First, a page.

What are the other options? Adcock Ingram includes generics in its portfolio, but the focus is more on branded products and hospital products. It has some strong over-the-counter brands, including Panado, Myprodol and Synap Forte.
However, the Adco generics are important and CE Jonathan Louw says with its last results generics were showing volume growth. However, looking forward he says the strategy is to grow Adcock into a leading, world-class branded healthcare company. One attraction for investors is Adcock’s strong balance sheet, virtually un-geared and with cash close to R400m. The group has ambitious spending plans, earmarking more than R1bn to upgrade its plants and for possible acquisitions.
Says Louw: “Adcock’s
business strategy is based on leveraging its industry leading footprint in branded prescription products and over-thecounter and hospital products, thus ensuring a loyal customer base of doctors, pharmacists and retailers.”
That’s a solid client base. However, Adcock might find a larger exposure to generics more useful in the year ahead. But maiden results since unbundling from Tiger Brands and listing separately on the JSE last August were sound. Share price performance has also been good in the current volatile market but, like Aspen, that’s reflected in an earnings multiple of more than 20 times.
That leaves Cipla Medpro (formerly Enaleni), the small cap among the listed pharmaceutical groups. It’s spent close to R200m upgrading its plant in Durban, where it makes some of its own products and does contract manufacturing for other companies. But Cipla’s focus is far less on generics and much more on chronic medicines. It’s a good niche market; but there are some generic alternatives available.
At least Cipla’s share is on a more comfortable 11 times earnings multiple. Share price performance over the past year – up almost 2% – is not bad but nowhere near as good as Aspen and Adcock. At best it’s probably more of a speculative than defensive share.
Cipla’s annual results are due on 19 March. CE Jerome Smith wasn’t available for comment, but an update on operations should be made with its results.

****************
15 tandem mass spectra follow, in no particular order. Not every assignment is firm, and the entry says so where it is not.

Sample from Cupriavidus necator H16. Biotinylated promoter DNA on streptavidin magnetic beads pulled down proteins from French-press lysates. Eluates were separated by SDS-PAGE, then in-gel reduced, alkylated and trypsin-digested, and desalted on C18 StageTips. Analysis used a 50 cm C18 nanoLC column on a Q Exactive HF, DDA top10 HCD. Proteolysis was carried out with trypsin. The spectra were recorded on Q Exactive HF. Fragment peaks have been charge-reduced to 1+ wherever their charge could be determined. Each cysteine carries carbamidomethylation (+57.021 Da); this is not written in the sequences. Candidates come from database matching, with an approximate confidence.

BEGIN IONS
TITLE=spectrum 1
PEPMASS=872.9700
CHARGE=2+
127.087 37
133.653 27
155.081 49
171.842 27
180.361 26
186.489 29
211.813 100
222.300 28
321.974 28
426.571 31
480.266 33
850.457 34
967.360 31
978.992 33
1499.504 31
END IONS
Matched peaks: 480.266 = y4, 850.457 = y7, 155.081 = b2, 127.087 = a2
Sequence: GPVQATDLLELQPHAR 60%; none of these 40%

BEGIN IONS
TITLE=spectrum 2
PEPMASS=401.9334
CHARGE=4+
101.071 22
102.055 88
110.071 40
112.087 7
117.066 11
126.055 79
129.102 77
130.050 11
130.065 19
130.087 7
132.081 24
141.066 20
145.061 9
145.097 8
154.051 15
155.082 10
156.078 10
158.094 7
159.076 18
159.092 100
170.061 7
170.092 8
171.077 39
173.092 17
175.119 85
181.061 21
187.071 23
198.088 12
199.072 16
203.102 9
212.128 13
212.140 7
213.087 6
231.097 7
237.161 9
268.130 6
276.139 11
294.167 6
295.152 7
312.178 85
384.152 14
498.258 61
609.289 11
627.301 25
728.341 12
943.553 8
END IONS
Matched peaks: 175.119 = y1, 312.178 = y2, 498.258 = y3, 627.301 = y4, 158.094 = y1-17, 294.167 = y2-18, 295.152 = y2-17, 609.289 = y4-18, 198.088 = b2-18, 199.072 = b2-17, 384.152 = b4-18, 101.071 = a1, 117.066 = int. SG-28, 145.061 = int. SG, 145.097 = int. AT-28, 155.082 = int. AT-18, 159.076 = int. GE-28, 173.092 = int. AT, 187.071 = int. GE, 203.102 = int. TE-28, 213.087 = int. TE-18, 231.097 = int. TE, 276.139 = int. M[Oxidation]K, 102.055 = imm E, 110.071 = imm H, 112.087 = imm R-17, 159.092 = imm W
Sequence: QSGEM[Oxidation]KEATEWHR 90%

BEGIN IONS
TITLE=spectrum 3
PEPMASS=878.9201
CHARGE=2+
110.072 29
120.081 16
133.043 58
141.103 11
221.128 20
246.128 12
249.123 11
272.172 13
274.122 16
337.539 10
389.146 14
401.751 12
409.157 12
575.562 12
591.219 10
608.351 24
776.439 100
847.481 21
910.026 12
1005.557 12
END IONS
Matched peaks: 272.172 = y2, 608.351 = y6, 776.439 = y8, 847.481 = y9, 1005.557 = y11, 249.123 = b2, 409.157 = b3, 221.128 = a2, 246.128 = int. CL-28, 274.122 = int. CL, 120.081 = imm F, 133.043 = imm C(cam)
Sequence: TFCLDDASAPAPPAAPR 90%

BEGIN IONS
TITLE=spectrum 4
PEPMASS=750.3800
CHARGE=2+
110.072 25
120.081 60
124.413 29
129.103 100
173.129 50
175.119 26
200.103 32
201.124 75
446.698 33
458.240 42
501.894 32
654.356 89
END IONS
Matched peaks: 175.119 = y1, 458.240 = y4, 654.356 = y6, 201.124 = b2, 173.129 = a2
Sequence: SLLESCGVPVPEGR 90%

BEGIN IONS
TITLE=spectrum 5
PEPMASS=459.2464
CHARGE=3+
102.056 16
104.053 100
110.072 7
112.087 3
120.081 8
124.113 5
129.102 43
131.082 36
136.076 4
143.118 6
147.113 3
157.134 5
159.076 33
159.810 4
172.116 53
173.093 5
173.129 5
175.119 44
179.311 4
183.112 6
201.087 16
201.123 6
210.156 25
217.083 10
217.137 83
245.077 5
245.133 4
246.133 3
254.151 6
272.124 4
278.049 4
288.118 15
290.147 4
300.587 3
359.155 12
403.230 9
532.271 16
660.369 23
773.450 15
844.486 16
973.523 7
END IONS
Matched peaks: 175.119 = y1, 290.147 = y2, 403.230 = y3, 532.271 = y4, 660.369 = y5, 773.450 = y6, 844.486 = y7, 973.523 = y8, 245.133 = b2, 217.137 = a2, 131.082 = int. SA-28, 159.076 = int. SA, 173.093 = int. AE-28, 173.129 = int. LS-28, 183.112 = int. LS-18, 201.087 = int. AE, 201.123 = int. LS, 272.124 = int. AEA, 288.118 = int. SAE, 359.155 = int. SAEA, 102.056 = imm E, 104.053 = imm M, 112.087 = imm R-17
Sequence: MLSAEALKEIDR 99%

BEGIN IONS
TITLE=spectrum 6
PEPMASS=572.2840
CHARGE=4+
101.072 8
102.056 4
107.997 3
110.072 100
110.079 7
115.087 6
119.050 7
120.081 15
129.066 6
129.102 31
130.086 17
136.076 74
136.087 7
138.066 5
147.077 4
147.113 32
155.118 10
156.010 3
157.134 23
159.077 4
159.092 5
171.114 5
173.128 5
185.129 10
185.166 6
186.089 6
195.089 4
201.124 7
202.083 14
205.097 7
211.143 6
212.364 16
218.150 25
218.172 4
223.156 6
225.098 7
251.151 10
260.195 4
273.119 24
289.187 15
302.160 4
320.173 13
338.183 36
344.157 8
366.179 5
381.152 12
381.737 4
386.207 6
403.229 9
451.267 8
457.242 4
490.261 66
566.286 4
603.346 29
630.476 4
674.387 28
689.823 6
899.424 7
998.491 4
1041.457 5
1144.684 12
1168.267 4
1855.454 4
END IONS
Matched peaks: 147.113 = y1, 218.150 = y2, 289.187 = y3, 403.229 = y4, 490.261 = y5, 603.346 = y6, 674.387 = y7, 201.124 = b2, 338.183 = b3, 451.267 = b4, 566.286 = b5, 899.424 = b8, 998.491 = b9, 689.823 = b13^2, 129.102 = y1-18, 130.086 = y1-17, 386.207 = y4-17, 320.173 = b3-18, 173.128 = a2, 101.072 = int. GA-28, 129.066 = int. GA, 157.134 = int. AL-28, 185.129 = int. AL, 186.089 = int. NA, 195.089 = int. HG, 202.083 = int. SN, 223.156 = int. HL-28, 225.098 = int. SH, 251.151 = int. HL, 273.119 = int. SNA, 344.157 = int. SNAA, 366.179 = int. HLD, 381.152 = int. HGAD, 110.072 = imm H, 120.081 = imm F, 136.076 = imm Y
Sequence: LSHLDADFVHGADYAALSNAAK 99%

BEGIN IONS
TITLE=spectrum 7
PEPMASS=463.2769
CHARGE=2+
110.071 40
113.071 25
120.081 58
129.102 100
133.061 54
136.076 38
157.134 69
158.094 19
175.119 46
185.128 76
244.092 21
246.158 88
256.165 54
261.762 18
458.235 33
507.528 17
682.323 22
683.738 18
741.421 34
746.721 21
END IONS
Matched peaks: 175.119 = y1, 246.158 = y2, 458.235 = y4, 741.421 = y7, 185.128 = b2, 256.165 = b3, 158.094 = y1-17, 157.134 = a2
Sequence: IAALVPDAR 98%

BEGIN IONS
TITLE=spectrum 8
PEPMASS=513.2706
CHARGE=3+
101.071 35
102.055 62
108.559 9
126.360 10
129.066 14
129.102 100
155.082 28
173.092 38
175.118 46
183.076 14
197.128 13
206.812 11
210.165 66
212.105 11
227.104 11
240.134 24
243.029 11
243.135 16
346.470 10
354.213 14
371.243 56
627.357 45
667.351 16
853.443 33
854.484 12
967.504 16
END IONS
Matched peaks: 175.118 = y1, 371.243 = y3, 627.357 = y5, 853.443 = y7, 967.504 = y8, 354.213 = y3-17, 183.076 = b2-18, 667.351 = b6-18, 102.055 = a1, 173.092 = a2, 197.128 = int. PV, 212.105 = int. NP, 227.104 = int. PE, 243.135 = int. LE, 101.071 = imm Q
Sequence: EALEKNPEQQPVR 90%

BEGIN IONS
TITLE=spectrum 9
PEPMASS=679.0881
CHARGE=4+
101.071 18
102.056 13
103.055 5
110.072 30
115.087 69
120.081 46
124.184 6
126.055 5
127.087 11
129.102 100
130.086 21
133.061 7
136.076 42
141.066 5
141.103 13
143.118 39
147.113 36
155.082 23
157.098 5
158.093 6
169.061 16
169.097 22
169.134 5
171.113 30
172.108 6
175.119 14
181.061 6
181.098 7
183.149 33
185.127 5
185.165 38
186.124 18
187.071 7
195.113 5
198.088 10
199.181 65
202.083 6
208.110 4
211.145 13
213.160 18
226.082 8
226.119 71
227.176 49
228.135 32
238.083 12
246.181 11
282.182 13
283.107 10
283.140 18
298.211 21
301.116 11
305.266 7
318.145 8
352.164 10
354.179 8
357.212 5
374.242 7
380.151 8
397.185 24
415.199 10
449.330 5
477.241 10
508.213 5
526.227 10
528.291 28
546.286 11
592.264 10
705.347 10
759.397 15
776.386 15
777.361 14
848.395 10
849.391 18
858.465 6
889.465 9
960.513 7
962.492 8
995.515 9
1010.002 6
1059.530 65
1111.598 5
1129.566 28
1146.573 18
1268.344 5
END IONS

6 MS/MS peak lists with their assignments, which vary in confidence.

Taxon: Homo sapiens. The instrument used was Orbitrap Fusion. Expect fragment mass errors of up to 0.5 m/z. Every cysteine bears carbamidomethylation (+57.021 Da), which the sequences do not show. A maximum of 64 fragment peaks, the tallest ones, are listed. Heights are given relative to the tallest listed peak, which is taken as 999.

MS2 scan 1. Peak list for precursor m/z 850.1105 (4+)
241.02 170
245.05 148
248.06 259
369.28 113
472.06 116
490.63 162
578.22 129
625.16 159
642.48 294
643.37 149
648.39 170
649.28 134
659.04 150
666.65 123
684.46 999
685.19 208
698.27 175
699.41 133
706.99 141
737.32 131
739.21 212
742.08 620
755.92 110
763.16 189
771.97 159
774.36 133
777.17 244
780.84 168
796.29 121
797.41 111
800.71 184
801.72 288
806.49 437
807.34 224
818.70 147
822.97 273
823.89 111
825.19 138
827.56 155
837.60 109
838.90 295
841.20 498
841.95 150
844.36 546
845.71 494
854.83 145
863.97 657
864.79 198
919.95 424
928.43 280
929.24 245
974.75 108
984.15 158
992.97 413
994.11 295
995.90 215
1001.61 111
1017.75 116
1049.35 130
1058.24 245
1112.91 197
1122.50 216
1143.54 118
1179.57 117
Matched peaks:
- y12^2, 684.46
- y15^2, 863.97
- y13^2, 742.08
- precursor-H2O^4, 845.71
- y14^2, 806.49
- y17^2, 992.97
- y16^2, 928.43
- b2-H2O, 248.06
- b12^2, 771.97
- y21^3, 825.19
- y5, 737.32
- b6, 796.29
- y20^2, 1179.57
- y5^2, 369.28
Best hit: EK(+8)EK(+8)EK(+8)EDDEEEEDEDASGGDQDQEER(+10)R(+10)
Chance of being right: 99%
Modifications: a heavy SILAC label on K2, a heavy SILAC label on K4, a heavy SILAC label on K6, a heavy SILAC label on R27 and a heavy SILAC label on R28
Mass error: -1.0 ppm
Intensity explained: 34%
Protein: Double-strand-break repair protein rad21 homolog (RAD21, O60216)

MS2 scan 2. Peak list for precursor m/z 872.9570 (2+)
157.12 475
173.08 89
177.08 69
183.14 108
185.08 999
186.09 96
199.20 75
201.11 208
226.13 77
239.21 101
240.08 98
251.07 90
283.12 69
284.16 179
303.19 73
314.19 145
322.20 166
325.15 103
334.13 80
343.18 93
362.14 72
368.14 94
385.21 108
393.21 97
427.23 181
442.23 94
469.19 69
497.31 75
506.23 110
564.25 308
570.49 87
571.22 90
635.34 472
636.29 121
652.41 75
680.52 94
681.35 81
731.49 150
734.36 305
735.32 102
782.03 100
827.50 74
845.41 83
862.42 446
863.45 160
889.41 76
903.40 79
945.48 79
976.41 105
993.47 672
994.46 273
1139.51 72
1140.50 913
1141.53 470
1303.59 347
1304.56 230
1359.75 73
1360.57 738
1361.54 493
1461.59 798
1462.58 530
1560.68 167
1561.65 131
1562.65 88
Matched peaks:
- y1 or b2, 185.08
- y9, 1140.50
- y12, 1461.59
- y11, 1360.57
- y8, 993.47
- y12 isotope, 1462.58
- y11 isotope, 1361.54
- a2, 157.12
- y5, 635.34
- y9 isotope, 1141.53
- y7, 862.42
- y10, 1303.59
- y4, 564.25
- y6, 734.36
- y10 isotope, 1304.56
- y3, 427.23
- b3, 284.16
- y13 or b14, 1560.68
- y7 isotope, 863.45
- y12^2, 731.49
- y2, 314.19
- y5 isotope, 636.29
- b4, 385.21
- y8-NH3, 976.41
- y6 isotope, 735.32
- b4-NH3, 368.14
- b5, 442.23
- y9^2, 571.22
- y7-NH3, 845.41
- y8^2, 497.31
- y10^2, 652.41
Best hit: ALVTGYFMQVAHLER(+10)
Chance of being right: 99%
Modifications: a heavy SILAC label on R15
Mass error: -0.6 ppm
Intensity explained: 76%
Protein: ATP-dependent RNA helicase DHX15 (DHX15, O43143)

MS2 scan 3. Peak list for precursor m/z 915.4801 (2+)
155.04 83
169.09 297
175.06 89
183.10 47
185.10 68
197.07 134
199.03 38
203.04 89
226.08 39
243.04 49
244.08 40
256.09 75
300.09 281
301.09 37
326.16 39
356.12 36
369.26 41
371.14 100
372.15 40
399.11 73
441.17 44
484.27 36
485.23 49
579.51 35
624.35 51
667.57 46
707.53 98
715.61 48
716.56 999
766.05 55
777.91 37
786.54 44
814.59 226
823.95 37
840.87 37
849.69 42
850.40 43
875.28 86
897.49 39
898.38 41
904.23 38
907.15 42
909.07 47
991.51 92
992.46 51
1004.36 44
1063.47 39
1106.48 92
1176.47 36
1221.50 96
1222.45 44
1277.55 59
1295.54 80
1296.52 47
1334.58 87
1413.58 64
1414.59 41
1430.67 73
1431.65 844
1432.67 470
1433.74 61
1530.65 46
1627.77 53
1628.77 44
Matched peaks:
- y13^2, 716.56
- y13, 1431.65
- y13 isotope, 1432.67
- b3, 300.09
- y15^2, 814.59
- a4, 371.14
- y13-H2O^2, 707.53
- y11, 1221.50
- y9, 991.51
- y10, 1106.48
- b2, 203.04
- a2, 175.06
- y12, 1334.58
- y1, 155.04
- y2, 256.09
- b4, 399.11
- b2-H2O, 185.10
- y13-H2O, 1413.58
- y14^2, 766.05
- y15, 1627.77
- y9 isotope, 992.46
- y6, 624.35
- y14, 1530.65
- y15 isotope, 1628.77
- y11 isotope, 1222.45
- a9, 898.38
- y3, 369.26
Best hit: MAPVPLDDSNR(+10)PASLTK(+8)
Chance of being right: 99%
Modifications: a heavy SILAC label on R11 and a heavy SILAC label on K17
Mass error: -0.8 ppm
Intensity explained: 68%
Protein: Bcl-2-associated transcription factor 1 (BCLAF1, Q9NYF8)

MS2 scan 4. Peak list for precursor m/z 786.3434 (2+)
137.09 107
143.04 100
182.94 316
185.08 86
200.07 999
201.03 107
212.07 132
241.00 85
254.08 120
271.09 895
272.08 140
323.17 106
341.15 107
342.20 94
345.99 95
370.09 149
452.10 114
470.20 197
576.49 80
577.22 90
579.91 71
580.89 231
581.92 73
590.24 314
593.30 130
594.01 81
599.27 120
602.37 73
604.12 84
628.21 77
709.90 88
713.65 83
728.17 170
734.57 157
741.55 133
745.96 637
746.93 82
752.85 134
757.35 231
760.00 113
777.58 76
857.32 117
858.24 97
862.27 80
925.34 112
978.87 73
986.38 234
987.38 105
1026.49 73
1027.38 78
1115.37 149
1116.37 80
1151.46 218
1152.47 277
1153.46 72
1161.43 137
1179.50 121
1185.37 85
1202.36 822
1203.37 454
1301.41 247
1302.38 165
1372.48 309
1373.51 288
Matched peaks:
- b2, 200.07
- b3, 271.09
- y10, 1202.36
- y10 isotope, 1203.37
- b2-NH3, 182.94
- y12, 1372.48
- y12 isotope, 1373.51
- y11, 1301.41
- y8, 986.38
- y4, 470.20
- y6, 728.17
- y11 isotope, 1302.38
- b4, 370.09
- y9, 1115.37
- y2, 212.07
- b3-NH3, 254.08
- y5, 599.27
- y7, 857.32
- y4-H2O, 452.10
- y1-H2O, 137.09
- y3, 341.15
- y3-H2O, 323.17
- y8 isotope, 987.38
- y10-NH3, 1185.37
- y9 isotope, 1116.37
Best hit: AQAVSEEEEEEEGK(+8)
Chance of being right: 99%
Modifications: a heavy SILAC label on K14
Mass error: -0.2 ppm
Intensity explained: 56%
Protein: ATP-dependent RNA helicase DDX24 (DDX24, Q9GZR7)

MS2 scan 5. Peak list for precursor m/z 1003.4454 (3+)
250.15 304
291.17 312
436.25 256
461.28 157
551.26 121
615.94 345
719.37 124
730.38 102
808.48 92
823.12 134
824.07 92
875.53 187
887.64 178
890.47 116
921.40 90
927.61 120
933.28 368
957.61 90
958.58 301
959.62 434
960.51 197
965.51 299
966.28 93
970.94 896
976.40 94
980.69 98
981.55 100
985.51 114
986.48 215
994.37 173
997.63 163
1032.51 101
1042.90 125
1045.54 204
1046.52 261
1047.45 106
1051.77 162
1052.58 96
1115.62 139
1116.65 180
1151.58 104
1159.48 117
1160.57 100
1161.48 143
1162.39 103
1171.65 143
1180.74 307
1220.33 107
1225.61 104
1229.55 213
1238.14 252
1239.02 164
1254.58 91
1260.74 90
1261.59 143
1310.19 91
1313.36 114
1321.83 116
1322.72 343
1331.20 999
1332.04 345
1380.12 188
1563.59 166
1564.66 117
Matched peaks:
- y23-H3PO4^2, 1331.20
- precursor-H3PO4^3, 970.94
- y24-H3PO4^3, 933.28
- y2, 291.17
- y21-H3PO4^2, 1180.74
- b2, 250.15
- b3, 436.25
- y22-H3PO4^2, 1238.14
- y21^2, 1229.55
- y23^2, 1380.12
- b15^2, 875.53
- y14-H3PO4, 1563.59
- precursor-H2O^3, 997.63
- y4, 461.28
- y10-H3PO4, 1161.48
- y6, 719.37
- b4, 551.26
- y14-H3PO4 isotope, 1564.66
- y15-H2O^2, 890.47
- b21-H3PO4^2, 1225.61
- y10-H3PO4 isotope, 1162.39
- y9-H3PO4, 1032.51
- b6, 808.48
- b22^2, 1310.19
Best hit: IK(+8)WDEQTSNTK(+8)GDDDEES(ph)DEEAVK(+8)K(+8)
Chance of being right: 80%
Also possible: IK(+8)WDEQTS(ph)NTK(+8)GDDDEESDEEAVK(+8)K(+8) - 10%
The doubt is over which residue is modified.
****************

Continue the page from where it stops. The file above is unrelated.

Asked about the importance of the generics market, Aspen CE Stephen Saad says quality of manufacturer is a key driver of perceptions. “The future in almost all health markets is dependent on procuring quality, affordable healthcare. In developed economies ageing populations are straining healthcare systems. In emerging markets increasing affluence and population growth means more people procuring medicines and demanding affordable alternatives without compromising quality. In short, the generic industry has sales growth. We’re focused here and will remain focused here.”
But Saad does point out much of the growth reflected in the trading update has been driven by international expansion. Some analysts seem a bit wary of Aspen’s strong share price performance, and one consensus view is that it’s a sell. We don’t think so.
staffing industry. It’s the result of what Wilson calls “unscrupulous players”.
“The staffing industry is a significant facilitator of work in SA, assigning around 400 000 to 500 000 jobs every year. It’s also one of the largest contributors to skills development in this country.”
If there’s going to be regulation of the industry Pike says it will be aimed at what he calls the “bakkie brigade”. It’s aligned to certain industries, such as building and construction, where staff are placed with meagre pay and little benefits. There are also the small labour brokers, often specialising in providing staff when there’s a strike. “In principle, we welcome regulation that would target those people exploiting workers.”
Wilson says the first quarter of Kelly’s financial year will prove the softest, but says there will be a gradual improvement from this month and expects a better second half.
Pike also says it will be a tough year. “But however gloomy and bleak the economic picture becomes we believe we’ll outperform economic growth.”
Share prices have been hammered, perhaps to the extent where investors could consider good recoveries in employment agency counters.
Wants a world class branded healthcare company. Jonathan Louw People demand affordable alternatives without compromising quality. Stephen Saad
Misunderstood industry. Richard Pike